After more than eight years of conflict, Syrians face a new challenge – producing enough food to feed themselves. The impending disaster could play an important role in generating a new wave of migration, even as the war nears an end.
Warfare, destruction of infrastructure, drought, scarcity in fuel supply, high prices for seeds and fertilizers, and forced displacement of farmers has created a catastrophe. According to UN estimates, Syria has lost some 40 percent of its crops since 2011, when civil war began. The Syrian government says that the total surface of wheat fields fell from around 1.1 million hectares last year to around 760,000 this year. About half of Syrians from food insecurity.
Before 2011, Syria produced enough wheat to food itself and even export. Wheat fields totaled 1.7 million hectares in 2007 and more than four million tons of wheat were produced every year – an average of around 2.4 tons per hectare. Last year, only 1.2 million tons of wheat were produced per hectare, according to FAO.
Abundant rainfalls this year raised hopes of a rich harvest. Some Syrian regions expected to harvest an average of six tons of wheat per hectare this year.
This didn’t happen. What went wrong?
Widespread fires in several Syrian region destroyed many fields. Areas east of the Euphrates –long regarded as Syria’s “granary thanks to favorable rainfalls and the presence of rivers, such as the Euphrates and its Balikh and Khabur tributaries – were hit hard, with around 25 thousand hectares of wheat and barley fields destroyed.
The fires appear man-made and politically motivated. The rebel Syrian Democratic Forces (SDF) controlled most of the territory that went up in a blaze. By destroying the fields and crops, the government demonstrates the SDF’s inability of guaranteeing the security of citizens. Elsewhere, the so-called Islamic State claimed some of the fires in order to further destabilize Kurdish authority in Eastern Syria.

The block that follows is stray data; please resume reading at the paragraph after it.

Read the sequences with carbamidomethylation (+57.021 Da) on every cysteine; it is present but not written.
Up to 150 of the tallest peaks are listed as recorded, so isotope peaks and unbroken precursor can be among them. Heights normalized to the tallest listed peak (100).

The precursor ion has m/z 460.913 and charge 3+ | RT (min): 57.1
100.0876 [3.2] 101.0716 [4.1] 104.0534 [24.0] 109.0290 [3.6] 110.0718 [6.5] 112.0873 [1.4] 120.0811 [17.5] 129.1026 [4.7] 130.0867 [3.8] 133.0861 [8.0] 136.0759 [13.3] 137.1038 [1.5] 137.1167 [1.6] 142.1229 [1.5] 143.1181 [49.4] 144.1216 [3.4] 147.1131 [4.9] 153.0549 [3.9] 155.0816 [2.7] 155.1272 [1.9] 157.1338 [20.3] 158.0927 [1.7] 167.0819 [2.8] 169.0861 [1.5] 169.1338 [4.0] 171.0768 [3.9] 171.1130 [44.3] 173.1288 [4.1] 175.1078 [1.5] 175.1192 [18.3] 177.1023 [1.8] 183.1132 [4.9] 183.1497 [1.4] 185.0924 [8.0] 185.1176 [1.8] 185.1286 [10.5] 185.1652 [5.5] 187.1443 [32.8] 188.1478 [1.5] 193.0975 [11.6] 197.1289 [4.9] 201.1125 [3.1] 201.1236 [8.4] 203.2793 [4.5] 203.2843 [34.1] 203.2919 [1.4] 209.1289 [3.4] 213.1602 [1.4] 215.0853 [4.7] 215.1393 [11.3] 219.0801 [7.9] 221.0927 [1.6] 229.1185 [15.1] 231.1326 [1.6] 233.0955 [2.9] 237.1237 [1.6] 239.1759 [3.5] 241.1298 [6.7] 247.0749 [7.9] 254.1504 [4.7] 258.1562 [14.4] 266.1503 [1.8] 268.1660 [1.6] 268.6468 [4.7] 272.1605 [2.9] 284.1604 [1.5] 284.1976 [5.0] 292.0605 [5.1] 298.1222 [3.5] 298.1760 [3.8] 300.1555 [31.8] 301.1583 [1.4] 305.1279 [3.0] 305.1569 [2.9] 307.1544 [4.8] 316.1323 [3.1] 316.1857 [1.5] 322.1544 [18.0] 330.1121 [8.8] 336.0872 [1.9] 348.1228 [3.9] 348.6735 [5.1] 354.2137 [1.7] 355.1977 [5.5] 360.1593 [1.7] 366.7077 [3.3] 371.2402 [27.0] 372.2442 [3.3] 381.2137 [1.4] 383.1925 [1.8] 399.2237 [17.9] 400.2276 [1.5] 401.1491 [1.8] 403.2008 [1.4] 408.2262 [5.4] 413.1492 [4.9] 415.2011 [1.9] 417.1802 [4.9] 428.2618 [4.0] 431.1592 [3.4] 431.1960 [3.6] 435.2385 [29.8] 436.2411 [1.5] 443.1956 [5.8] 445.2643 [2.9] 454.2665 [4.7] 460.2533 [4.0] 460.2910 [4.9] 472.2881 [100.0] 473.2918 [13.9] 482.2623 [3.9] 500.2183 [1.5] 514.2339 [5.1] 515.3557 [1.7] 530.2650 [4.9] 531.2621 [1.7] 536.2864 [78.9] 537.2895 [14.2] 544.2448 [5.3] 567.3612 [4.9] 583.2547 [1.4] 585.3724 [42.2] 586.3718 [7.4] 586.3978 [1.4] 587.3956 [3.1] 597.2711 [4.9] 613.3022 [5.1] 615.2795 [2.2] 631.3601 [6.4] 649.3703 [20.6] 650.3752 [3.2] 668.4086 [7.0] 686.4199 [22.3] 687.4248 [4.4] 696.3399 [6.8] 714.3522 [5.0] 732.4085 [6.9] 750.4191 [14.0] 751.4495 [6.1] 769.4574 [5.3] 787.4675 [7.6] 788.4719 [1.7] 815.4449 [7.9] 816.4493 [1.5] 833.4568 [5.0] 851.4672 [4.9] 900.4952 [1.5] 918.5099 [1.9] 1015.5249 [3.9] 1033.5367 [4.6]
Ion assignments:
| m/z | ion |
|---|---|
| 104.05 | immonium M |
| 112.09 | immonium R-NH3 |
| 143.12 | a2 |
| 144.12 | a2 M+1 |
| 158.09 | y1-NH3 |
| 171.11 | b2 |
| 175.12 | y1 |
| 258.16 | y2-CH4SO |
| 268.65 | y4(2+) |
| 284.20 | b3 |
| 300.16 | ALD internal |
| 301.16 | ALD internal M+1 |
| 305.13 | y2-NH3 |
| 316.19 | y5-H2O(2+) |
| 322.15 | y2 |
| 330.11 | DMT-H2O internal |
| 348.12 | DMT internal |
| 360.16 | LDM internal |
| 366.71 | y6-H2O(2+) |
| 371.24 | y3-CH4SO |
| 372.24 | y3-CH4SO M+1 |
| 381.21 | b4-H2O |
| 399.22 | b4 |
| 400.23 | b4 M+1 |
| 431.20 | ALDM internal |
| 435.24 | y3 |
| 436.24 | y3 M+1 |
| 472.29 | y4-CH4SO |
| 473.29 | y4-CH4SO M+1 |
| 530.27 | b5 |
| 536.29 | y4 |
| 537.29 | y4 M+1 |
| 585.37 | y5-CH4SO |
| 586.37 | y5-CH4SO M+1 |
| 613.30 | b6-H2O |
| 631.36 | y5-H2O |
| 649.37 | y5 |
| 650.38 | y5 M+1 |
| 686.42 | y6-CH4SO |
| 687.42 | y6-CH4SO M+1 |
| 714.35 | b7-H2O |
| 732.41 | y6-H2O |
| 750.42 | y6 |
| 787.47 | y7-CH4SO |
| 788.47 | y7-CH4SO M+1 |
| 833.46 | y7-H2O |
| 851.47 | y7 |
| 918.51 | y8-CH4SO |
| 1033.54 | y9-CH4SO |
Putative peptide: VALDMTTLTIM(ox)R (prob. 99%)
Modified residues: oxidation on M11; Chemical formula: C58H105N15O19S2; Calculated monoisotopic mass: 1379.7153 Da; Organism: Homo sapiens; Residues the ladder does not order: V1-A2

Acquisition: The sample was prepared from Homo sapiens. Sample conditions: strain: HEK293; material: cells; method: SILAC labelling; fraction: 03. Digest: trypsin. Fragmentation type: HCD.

Beyond fires, the war caused direct destruction. When government forces launched an attack on the opposition’s last strongholds in the Southern Idlib and Northern Hama governorates on April 26, airstrikes demolished around 200 hectares of cultivated fields in Idlib and more than 450 hectares in Hama. Local sources claim that farmers have suffered financial losses of around one billion and 65 million Syrian pounds, the equivalent of more than 1.8 million US dollars.
In addition to crops being devastated and agricultural equipment being damaged by airstrikes, massive displacement of the population reduce harvests. Many farmers have abandoned their fields after being forced to leave due to security concerns and lack of safe access to farms. Others have decided to harvest before their crops reach maturity or can harvest only when fields are overripe.
This drastic decrease in production is expected to trigger a price increase and make food supply even more difficult. The consequences will be humanitarian - and a risk of renewed migration. Massive inflows of refugees have poured into Idlib as Damascus conquers other parts of Syria.
According to the UN Office for the Coordination of Humanitarian Affairs (OCHA), around 1.3 million internally displaced people are currently settled in Idlib OCHA recorded a massive flow of 270,000 individuals displaced from northern Hama and southern Idlib governorates in the single month of May.
The destruction of farmland and agriculture is expected to have short and long-term effects. Farmers will lose their source of income; food prices are expected to increase despite the government’s and international agencies’ efforts to support Syrian rural areas.
The damage to cultivable land will affect productivity for years to come, disrupting food production cycles. A bitter paradox in light of the fact that a species of grass imported from war-torn Syria could save US wheat from climate menace.